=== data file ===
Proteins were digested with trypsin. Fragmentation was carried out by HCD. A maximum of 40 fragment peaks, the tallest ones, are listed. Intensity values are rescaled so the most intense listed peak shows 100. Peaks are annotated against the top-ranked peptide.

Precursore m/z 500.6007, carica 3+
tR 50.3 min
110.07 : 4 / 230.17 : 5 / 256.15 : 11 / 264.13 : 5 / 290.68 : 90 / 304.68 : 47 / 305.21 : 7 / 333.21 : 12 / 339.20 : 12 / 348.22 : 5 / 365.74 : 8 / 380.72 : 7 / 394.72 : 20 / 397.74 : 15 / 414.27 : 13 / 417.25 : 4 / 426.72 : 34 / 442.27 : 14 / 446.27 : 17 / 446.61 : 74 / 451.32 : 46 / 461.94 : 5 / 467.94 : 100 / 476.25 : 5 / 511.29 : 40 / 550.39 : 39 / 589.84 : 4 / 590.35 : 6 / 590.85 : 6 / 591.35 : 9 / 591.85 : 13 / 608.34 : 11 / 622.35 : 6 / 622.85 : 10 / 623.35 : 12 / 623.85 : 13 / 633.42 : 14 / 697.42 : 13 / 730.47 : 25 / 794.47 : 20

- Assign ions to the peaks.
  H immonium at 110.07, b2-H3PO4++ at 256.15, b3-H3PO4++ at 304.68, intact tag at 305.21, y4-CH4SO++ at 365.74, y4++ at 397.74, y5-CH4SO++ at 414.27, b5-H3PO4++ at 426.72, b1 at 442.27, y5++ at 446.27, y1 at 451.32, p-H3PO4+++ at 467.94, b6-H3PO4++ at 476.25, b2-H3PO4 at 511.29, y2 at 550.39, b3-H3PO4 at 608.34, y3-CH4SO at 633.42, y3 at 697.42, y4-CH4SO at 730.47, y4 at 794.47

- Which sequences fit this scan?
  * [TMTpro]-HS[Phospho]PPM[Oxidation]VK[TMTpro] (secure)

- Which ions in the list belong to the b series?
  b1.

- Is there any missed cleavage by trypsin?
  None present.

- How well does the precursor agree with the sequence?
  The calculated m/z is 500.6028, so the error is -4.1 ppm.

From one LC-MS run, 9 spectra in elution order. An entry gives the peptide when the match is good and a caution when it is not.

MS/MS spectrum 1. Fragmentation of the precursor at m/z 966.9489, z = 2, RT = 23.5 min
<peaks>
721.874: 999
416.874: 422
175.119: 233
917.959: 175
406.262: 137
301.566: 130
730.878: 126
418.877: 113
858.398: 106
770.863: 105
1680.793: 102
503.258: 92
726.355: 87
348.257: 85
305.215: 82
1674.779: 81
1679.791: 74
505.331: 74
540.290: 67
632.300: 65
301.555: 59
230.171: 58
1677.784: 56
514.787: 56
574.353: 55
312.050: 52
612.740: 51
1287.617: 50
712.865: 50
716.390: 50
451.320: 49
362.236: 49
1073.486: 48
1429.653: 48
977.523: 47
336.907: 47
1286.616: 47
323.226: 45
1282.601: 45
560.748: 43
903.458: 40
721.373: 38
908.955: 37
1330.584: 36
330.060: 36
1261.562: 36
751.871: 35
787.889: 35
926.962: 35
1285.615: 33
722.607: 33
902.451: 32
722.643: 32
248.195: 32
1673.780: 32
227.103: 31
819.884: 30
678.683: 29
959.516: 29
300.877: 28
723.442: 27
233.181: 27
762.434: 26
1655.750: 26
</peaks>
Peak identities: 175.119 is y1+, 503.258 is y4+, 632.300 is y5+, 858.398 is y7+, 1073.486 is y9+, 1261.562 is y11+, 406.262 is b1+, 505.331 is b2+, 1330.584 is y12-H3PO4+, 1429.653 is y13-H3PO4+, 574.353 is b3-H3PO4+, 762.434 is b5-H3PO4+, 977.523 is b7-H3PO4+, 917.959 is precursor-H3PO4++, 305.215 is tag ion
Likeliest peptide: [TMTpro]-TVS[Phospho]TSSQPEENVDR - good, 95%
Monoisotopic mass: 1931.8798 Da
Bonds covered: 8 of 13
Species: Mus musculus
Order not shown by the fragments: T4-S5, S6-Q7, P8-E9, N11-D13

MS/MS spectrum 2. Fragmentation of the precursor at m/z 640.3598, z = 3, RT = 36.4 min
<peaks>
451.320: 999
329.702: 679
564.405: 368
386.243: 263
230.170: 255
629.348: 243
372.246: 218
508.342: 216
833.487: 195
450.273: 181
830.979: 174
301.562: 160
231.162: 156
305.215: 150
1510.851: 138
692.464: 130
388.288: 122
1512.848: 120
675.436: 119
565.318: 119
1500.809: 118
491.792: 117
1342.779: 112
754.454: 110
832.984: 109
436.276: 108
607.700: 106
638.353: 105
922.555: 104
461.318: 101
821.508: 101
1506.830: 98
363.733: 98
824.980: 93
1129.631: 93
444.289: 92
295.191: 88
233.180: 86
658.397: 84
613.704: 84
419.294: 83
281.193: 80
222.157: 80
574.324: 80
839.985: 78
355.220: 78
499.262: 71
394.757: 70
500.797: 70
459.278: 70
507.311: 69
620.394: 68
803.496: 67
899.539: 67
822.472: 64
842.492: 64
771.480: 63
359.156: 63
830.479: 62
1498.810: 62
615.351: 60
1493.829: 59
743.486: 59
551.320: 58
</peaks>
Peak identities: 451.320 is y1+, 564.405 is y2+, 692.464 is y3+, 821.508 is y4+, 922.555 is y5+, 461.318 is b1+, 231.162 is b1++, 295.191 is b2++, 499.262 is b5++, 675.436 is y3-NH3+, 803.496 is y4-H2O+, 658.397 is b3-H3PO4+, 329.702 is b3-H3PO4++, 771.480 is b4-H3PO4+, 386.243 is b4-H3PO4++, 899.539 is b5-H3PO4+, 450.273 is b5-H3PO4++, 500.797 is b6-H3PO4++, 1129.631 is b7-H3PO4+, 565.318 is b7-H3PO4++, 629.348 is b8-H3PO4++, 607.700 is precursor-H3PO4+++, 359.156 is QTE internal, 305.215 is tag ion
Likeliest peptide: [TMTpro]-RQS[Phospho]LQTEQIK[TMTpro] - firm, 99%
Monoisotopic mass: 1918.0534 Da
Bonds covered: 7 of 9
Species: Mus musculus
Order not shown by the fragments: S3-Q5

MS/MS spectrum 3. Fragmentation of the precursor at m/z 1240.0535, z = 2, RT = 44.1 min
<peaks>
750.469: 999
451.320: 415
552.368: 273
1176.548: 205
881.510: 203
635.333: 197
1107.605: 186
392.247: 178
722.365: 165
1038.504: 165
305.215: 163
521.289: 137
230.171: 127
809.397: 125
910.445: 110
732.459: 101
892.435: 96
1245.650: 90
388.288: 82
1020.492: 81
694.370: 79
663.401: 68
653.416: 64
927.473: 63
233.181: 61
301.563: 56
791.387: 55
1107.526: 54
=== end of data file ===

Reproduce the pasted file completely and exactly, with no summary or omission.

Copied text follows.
Proteins were digested with trypsin. Fragmentation was carried out by HCD. A maximum of 40 fragment peaks, the tallest ones, are listed. Intensity values are rescaled so the most intense listed peak shows 100. Peaks are annotated against the top-ranked peptide.

Precursore m/z 500.6007, carica 3+
tR 50.3 min
110.07 : 4 / 230.17 : 5 / 256.15 : 11 / 264.13 : 5 / 290.68 : 90 / 304.68 : 47 / 305.21 : 7 / 333.21 : 12 / 339.20 : 12 / 348.22 : 5 / 365.74 : 8 / 380.72 : 7 / 394.72 : 20 / 397.74 : 15 / 414.27 : 13 / 417.25 : 4 / 426.72 : 34 / 442.27 : 14 / 446.27 : 17 / 446.61 : 74 / 451.32 : 46 / 461.94 : 5 / 467.94 : 100 / 476.25 : 5 / 511.29 : 40 / 550.39 : 39 / 589.84 : 4 / 590.35 : 6 / 590.85 : 6 / 591.35 : 9 / 591.85 : 13 / 608.34 : 11 / 622.35 : 6 / 622.85 : 10 / 623.35 : 12 / 623.85 : 13 / 633.42 : 14 / 697.42 : 13 / 730.47 : 25 / 794.47 : 20

- Assign ions to the peaks.
  H immonium at 110.07, b2-H3PO4++ at 256.15, b3-H3PO4++ at 304.68, intact tag at 305.21, y4-CH4SO++ at 365.74, y4++ at 397.74, y5-CH4SO++ at 414.27, b5-H3PO4++ at 426.72, b1 at 442.27, y5++ at 446.27, y1 at 451.32, p-H3PO4+++ at 467.94, b6-H3PO4++ at 476.25, b2-H3PO4 at 511.29, y2 at 550.39, b3-H3PO4 at 608.34, y3-CH4SO at 633.42, y3 at 697.42, y4-CH4SO at 730.47, y4 at 794.47

- Which sequences fit this scan?
  * [TMTpro]-HS[Phospho]PPM[Oxidation]VK[TMTpro] (secure)

- Which ions in the list belong to the b series?
  b1.

- Is there any missed cleavage by trypsin?
  None present.

- How well does the precursor agree with the sequence?
  The calculated m/z is 500.6028, so the error is -4.1 ppm.

From one LC-MS run, 9 spectra in elution order. An entry gives the peptide when the match is good and a caution when it is not.

MS/MS spectrum 1. Fragmentation of the precursor at m/z 966.9489, z = 2, RT = 23.5 min
<peaks>
721.874: 999
416.874: 422
175.119: 233
917.959: 175
406.262: 137
301.566: 130
730.878: 126
418.877: 113
858.398: 106
770.863: 105
1680.793: 102
503.258: 92
726.355: 87
348.257: 85
305.215: 82
1674.779: 81
1679.791: 74
505.331: 74
540.290: 67
632.300: 65
301.555: 59
230.171: 58
1677.784: 56
514.787: 56
574.353: 55
312.050: 52
612.740: 51
1287.617: 50
712.865: 50
716.390: 50
451.320: 49
362.236: 49
1073.486: 48
1429.653: 48
977.523: 47
336.907: 47
1286.616: 47
323.226: 45
1282.601: 45
560.748: 43
903.458: 40
721.373: 38
908.955: 37
1330.584: 36
330.060: 36
1261.562: 36
751.871: 35
787.889: 35
926.962: 35
1285.615: 33
722.607: 33
902.451: 32
722.643: 32
248.195: 32
1673.780: 32
227.103: 31
819.884: 30
678.683: 29
959.516: 29
300.877: 28
723.442: 27
233.181: 27
762.434: 26
1655.750: 26
</peaks>
Peak identities: 175.119 is y1+, 503.258 is y4+, 632.300 is y5+, 858.398 is y7+, 1073.486 is y9+, 1261.562 is y11+, 406.262 is b1+, 505.331 is b2+, 1330.584 is y12-H3PO4+, 1429.653 is y13-H3PO4+, 574.353 is b3-H3PO4+, 762.434 is b5-H3PO4+, 977.523 is b7-H3PO4+, 917.959 is precursor-H3PO4++, 305.215 is tag ion
Likeliest peptide: [TMTpro]-TVS[Phospho]TSSQPEENVDR - good, 95%
Monoisotopic mass: 1931.8798 Da
Bonds covered: 8 of 13
Species: Mus musculus
Order not shown by the fragments: T4-S5, S6-Q7, P8-E9, N11-D13

MS/MS spectrum 2. Fragmentation of the precursor at m/z 640.3598, z = 3, RT = 36.4 min
<peaks>
451.320: 999
329.702: 679
564.405: 368
386.243: 263
230.170: 255
629.348: 243
372.246: 218
508.342: 216
833.487: 195
450.273: 181
830.979: 174
301.562: 160
231.162: 156
305.215: 150
1510.851: 138
692.464: 130
388.288: 122
1512.848: 120
675.436: 119
565.318: 119
1500.809: 118
491.792: 117
1342.779: 112
754.454: 110
832.984: 109
436.276: 108
607.700: 106
638.353: 105
922.555: 104
461.318: 101
821.508: 101
1506.830: 98
363.733: 98
824.980: 93
1129.631: 93
444.289: 92
295.191: 88
233.180: 86
658.397: 84
613.704: 84
419.294: 83
281.193: 80
222.157: 80
574.324: 80
839.985: 78
355.220: 78
499.262: 71
394.757: 70
500.797: 70
459.278: 70
507.311: 69
620.394: 68
803.496: 67
899.539: 67
822.472: 64
842.492: 64
771.480: 63
359.156: 63
830.479: 62
1498.810: 62
615.351: 60
1493.829: 59
743.486: 59
551.320: 58
</peaks>
Peak identities: 451.320 is y1+, 564.405 is y2+, 692.464 is y3+, 821.508 is y4+, 922.555 is y5+, 461.318 is b1+, 231.162 is b1++, 295.191 is b2++, 499.262 is b5++, 675.436 is y3-NH3+, 803.496 is y4-H2O+, 658.397 is b3-H3PO4+, 329.702 is b3-H3PO4++, 771.480 is b4-H3PO4+, 386.243 is b4-H3PO4++, 899.539 is b5-H3PO4+, 450.273 is b5-H3PO4++, 500.797 is b6-H3PO4++, 1129.631 is b7-H3PO4+, 565.318 is b7-H3PO4++, 629.348 is b8-H3PO4++, 607.700 is precursor-H3PO4+++, 359.156 is QTE internal, 305.215 is tag ion
Likeliest peptide: [TMTpro]-RQS[Phospho]LQTEQIK[TMTpro] - firm, 99%
Monoisotopic mass: 1918.0534 Da
Bonds covered: 7 of 9
Species: Mus musculus
Order not shown by the fragments: S3-Q5

MS/MS spectrum 3. Fragmentation of the precursor at m/z 1240.0535, z = 2, RT = 44.1 min
<peaks>
750.469: 999
451.320: 415
552.368: 273
1176.548: 205
881.510: 203
635.333: 197
1107.605: 186
392.247: 178
722.365: 165
1038.504: 165
305.215: 163
521.289: 137
230.171: 127
809.397: 125
910.445: 110
732.459: 101
892.435: 96
1245.650: 90
388.288: 82
1020.492: 81
694.370: 79
663.401: 68
653.416: 64
927.473: 63
233.181: 61
301.563: 56
791.387: 55
1107.526: 54